Brian Sterricker, Heidi Sterricker, and Dave Perry, my hosts in Milwaukee and members of the United Adworkers.
What makes one project sustainable, while another, comparable idea quickly runs out of gas?
Why does an ad catch on, get talked about, bring results? Why does a social media campaign catch fire and spread quickly? Why does a group pull together, build relationships, hold great events, and function as a network?
I wish I knew. If there were one secret sauce, one key ingredient, everyone would use it every time they launched anything. Instead, we all hope to kindle that spark of inspiration.
A great group, one with that curious spark of success, recently hosted me in Milwaukee as I spoke at Marquette University. The United Adworkers is actually a group of competitors, ringed by the sincere collegiality of the Midwest, more interested in playing Show And Tell than King Of The Hill. My stay included lodging at the chic Iron Horse Hotel and a trip to Miller Park for a Brewers game, coordinated by my hostess, Heidi Sterricker, a leader of the group. It also included many conversations, and many questions before during and after my talk on What I Learned Leading Social Media For A Fortune 50.
Here's what struck me about this dialogue: It was not about "Look at me!" It was about "Check this out!" Or especially, "That's so cool." Recognizing quality -- whoever has done the work -- can be a difficult thing for one's ego. "When is my turn to shine?" I ask myself inside. "What if I never get a turn to shine?" My ego can persist.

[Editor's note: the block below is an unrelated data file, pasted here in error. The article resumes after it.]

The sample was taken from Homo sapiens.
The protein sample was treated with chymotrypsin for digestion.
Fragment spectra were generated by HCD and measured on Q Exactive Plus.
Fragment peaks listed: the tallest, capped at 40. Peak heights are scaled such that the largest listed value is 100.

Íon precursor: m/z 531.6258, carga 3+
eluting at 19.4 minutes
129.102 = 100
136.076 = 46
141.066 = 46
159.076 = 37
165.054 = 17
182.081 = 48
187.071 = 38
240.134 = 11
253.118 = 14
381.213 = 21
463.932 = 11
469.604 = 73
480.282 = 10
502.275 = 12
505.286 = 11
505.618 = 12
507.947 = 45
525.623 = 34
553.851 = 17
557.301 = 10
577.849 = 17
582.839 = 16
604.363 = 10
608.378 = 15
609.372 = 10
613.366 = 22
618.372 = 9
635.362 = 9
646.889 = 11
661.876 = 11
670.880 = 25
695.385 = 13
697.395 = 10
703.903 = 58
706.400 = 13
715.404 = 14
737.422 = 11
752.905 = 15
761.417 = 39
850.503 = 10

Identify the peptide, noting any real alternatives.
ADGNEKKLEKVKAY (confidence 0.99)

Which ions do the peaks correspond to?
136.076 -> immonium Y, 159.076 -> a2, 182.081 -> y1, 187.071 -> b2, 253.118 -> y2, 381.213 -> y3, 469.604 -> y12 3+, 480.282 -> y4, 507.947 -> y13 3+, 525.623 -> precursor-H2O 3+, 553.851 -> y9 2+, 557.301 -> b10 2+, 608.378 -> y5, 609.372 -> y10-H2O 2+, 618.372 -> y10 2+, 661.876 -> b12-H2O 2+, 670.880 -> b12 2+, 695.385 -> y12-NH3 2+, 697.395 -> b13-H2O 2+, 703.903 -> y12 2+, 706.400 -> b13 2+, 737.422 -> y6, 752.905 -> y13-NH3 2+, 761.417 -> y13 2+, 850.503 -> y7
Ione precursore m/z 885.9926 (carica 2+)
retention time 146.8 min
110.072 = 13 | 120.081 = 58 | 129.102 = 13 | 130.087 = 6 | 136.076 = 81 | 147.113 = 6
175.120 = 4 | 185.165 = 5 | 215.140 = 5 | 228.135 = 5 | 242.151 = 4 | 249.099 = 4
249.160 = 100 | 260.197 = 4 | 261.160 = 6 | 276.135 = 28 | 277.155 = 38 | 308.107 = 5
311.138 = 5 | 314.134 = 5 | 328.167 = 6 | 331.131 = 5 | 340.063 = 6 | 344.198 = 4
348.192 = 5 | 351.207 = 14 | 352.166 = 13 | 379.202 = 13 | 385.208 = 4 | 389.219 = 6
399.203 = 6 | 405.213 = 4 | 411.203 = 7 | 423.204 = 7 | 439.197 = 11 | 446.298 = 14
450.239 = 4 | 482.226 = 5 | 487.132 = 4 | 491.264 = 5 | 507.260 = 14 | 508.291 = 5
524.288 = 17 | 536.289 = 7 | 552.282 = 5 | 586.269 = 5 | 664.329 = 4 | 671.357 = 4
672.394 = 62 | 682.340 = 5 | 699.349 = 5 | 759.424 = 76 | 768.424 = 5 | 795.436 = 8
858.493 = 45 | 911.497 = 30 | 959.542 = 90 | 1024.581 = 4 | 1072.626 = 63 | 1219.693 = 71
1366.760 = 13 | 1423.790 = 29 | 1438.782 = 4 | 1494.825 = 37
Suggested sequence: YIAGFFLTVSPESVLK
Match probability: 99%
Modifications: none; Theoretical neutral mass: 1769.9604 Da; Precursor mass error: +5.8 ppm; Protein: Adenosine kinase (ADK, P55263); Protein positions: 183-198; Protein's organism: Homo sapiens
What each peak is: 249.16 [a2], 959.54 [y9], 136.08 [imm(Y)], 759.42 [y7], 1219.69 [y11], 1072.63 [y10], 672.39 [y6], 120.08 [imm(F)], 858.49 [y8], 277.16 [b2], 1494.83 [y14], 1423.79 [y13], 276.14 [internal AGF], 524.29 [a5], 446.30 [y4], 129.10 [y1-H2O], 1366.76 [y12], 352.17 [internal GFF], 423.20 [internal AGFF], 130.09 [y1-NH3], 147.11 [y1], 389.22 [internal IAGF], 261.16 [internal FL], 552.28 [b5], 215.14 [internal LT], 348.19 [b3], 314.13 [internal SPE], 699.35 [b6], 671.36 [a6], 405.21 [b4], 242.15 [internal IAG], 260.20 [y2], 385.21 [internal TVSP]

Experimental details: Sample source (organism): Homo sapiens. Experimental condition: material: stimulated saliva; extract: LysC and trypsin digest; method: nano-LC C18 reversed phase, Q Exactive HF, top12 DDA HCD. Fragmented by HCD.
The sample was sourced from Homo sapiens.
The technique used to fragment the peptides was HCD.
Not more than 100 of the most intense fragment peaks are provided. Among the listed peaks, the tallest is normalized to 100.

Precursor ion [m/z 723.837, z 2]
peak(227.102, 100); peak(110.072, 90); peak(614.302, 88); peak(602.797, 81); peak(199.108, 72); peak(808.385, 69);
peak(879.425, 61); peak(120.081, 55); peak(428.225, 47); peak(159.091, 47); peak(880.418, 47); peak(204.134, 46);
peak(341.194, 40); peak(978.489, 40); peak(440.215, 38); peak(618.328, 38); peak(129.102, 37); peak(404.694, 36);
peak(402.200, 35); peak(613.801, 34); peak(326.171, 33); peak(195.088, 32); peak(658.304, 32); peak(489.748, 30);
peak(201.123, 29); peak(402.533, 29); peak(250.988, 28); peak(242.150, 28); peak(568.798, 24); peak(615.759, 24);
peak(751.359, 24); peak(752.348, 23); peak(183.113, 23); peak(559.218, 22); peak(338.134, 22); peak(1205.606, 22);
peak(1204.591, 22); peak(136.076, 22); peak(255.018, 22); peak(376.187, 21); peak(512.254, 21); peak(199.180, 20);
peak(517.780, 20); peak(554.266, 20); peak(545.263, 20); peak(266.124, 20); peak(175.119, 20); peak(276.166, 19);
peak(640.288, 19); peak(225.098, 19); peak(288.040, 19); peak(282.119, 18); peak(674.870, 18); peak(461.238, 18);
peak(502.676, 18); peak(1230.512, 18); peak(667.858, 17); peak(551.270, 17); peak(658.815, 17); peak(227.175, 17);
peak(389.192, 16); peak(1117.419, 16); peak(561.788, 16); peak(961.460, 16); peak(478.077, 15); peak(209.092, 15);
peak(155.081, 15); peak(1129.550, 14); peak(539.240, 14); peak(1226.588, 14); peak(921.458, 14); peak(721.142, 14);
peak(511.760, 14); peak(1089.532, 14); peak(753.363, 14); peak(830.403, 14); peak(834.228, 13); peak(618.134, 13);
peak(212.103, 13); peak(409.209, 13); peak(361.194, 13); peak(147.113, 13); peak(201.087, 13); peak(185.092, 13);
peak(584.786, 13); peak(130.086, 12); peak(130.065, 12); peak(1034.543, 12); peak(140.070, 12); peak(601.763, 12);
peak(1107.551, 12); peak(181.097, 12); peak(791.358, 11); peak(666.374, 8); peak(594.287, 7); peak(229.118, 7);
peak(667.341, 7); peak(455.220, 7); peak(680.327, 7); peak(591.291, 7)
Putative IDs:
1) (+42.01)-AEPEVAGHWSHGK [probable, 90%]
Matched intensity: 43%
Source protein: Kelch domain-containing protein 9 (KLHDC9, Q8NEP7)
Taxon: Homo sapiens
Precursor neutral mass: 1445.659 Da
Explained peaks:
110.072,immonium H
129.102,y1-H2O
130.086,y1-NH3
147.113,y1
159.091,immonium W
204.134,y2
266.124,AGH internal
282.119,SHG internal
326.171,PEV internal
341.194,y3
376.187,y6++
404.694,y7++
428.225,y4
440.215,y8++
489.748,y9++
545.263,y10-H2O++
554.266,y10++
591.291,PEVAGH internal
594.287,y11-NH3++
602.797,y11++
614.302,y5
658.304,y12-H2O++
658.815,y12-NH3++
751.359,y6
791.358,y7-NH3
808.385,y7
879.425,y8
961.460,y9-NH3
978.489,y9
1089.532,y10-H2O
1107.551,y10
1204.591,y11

That territoriality, that unhealthy competition, that frightened ego is what drains good ideas of their umph as much as anything else, I suspect. When that baggage is thrown off, the mpg is much better, and an idea can truck on down the road. I think that's what my hosts have in the United Adworkers -- a genuine appreciation for good work, whoever has done it. It was a beautiful thing to be around.
I also experienced this phenomenon at the Fortune 50 where I led social media. During a viral promotion, we crashed a server in front of a huge audience, perhaps more than 100,000 people. No one panicked or pointed a finger at me, the instigator of the viral madness. Instead we pulled together, an inspired email workaround was devised, and a team of two dozen of us ran -- as a team -- the most successful social promotion of the 2010 holidays, at least that I know of.
What makes something sustainable? Not saying: "Look at me!" when things go well. Or "It's his fault!" when things go badly. That's a very good start.
To read Teddy Lyngaas' blog post about my talk to the Adworkers, click here. Special thanks to Heidi and Brian Sterricker. Contrary to his tweet, Dave Perry did not dominate me in baseball helmet cheese fries at the Brewers game.